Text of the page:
Baconface - It’s All Bacon!

It’s the worst kept secret at this year’s Fringe that the UK debut of little-known alternative 80s comedian Baconface is in fact enormously well-known alternative comedian Stewart Lee. However, given the paltry amount of information available on the Fringe website or elsewhere, (a cryptic Facebook page is the only provenance publicly listed) a plethora of myths have abounded. According to the man on the street, Lee would simply be doing his late 90s material in a Canadian accent, be immersed deep within character comedy so as to be unrecognisable or even not speak at all. None of the above are entirely false or unequivocally true. Rather, ‘It’s All Bacon’ is just that, a bizarre hour of meandering comedy concerned entirely with bacon.

As is mentioned before, everyone present is in on the joke, but even cushioned with this knowledge, it is hard not to be taken aback by the sight that greets you when Baconface takes to the stage. First there’s the delivery: Lee’s Brummie brogue is unrecognisable behind a gravelly Canadian tone. After that, it must be said that the legendary mask itself is utterly, utterly ludicrous. It is impossible not to find yourself regularly gazing into its pink depths with confusion and delight, as Lee strides around the stage with the mask swinging like some pork-laden JarJar Binks.

This is not to say that the material is not sufficiently engaging that facial decoration detracts from it. The earlier promised ‘story about a bear’ plays out in gruesome and hilarious detail. There are atypical moments of Lee in this: the seemingly throwaway lines whose vast significance is revealed inordinate amounts of time later and ludicrous stories packed with symbolism if you can twist your brain hard enough to fit into his skewed logic.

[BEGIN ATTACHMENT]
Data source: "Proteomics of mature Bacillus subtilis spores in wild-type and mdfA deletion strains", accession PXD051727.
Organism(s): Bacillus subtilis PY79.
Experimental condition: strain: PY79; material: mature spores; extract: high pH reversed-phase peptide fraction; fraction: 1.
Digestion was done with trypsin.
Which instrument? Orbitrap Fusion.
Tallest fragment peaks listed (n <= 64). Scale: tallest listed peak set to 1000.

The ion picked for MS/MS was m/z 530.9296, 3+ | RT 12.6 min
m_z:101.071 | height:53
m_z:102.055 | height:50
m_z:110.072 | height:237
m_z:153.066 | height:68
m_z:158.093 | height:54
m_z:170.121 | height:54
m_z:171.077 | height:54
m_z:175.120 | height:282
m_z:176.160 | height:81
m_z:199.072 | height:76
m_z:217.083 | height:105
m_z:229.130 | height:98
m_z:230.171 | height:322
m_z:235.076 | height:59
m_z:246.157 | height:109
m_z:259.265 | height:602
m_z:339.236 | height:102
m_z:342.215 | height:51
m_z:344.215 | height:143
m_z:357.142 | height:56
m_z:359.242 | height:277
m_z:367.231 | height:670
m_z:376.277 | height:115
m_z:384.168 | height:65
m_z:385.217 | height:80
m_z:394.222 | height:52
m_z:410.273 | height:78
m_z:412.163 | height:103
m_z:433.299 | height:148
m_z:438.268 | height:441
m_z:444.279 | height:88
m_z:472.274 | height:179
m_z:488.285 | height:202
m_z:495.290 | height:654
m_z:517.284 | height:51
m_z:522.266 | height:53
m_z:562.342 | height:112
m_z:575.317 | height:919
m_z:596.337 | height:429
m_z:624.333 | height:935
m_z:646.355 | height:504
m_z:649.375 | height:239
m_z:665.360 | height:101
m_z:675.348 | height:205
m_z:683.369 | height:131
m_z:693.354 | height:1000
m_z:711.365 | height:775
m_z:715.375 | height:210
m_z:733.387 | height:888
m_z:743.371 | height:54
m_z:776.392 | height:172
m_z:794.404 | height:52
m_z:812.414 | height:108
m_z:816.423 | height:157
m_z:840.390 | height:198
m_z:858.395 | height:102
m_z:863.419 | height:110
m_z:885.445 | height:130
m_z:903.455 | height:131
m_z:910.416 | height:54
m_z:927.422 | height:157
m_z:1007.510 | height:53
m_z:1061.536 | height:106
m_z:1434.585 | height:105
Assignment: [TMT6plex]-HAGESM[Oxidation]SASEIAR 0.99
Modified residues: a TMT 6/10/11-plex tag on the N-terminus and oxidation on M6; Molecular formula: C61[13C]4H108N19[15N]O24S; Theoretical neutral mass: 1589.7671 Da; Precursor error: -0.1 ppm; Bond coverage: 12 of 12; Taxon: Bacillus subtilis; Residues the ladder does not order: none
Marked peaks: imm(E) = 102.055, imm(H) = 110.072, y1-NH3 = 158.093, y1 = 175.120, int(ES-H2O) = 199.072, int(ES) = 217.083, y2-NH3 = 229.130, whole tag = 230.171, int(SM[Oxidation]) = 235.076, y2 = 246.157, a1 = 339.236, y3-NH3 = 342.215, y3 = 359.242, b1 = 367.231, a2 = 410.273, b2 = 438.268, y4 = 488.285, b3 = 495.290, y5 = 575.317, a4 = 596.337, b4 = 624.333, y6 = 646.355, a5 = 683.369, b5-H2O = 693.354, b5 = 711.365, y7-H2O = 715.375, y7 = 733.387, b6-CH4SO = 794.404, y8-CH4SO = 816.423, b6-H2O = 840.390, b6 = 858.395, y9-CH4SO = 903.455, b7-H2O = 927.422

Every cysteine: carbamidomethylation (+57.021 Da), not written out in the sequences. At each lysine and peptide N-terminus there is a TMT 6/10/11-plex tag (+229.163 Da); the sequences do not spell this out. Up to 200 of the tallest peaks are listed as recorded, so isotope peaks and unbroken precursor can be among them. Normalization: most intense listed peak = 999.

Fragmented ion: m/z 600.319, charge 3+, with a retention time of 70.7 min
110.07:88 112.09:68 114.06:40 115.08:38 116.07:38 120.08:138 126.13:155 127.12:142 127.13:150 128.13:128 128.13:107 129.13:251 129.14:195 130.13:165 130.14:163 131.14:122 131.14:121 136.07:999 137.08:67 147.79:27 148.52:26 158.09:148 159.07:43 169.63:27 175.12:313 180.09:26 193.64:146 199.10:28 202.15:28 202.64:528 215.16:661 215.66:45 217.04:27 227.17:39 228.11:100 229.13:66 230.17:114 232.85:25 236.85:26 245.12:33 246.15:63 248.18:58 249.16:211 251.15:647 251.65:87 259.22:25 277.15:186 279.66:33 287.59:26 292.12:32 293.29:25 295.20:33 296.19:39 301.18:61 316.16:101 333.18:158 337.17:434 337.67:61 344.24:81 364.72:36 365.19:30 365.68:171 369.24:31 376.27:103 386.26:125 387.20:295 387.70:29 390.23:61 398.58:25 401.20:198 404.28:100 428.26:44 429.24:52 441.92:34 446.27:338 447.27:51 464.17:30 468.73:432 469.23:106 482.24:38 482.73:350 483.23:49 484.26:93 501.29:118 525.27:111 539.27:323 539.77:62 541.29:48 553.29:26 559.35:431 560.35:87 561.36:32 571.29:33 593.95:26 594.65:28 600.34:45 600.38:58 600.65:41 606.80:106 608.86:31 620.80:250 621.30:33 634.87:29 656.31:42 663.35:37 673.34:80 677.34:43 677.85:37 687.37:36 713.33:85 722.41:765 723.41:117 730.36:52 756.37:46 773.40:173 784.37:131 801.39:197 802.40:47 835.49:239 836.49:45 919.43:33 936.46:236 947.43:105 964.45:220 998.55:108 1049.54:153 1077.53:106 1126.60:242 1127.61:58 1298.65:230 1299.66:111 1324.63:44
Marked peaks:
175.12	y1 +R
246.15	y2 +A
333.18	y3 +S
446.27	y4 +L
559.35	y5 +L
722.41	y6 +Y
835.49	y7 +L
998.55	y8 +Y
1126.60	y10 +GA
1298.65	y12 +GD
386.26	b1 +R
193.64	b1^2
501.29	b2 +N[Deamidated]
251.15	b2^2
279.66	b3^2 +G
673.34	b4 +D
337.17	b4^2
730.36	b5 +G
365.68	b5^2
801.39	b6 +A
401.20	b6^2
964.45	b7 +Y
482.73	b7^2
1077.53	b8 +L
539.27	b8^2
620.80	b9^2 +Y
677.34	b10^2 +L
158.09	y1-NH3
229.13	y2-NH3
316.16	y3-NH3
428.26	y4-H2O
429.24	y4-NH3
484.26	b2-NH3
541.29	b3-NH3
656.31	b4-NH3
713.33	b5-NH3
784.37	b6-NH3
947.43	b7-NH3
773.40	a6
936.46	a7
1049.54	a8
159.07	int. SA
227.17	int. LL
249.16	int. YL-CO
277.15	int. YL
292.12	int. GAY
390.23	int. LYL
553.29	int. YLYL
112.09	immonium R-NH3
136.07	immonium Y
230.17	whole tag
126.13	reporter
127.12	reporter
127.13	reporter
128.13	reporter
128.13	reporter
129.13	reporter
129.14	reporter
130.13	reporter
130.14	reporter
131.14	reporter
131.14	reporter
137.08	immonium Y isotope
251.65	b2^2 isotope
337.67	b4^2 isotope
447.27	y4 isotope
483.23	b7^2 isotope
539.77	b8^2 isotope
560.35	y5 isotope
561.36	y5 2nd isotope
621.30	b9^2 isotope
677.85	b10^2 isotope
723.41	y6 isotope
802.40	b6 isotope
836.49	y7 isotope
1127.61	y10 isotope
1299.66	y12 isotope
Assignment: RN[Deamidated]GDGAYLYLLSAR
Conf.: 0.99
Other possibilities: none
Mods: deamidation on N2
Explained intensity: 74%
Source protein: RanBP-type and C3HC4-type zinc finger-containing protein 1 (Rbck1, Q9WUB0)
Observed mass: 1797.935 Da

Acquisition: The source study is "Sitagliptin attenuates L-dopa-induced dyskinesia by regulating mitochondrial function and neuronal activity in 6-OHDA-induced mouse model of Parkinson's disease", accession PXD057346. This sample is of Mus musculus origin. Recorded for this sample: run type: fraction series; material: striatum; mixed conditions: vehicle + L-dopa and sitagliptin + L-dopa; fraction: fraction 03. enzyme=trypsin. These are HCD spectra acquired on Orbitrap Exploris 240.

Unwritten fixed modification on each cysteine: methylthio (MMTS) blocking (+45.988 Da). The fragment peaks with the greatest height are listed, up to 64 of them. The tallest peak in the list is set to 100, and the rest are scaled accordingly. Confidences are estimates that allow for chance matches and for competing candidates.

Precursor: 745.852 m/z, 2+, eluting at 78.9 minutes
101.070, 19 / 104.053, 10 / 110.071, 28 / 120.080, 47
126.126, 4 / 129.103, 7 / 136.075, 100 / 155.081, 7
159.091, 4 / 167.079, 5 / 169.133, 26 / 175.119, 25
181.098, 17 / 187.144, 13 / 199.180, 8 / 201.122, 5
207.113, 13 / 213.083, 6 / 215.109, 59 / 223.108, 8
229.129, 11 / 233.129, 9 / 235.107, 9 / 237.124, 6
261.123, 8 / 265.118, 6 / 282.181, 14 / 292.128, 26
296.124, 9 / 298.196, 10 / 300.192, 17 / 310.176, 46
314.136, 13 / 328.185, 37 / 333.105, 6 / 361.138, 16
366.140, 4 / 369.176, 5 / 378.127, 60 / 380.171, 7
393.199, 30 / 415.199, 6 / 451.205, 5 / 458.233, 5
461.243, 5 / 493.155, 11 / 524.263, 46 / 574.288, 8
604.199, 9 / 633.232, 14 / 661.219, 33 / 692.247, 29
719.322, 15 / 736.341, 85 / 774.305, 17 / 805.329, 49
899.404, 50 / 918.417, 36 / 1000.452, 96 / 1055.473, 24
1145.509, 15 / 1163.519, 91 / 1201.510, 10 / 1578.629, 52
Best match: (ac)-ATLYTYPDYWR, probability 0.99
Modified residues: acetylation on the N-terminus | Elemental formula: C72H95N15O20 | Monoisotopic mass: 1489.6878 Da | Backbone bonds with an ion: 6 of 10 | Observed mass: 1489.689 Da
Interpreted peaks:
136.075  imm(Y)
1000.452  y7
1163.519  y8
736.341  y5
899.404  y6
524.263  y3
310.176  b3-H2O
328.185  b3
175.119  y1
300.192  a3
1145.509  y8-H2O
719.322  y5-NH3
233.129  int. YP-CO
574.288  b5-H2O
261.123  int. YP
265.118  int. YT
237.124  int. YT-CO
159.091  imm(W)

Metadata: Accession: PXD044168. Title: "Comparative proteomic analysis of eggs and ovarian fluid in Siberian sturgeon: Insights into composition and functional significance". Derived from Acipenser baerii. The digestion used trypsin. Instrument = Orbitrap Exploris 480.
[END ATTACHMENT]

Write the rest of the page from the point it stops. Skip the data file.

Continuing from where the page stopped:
What is most engaging, however, is when Baconface rails against those comedians who have copied his act, decrying Louis CK and Chris Rock with fervour. As with much of the act, it isn’t totally clear whether Lee’s intention is in mocking those who claim ownership of comedic material or those who do indeed thieve it; perhaps both, or perhaps neither, but the effect is spasmodically brilliant and baffling in equal measure. There are rough edges and it is difficult to see where the longevity of such a character lies when the bacon has begun to sour, but for now, this is a fascinating hit.

Reviews by James Dolton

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Performances

The Blurb

Cult 1980s Canadian stand-up’s Edinburgh English debut. 'If he expanded his razor wit onto a global level he could be incredibly popular.' (Geddy Lee, Rush). 'Always controversial… never lost for words.' (Allan Fotheringham, Calgary Roughneck).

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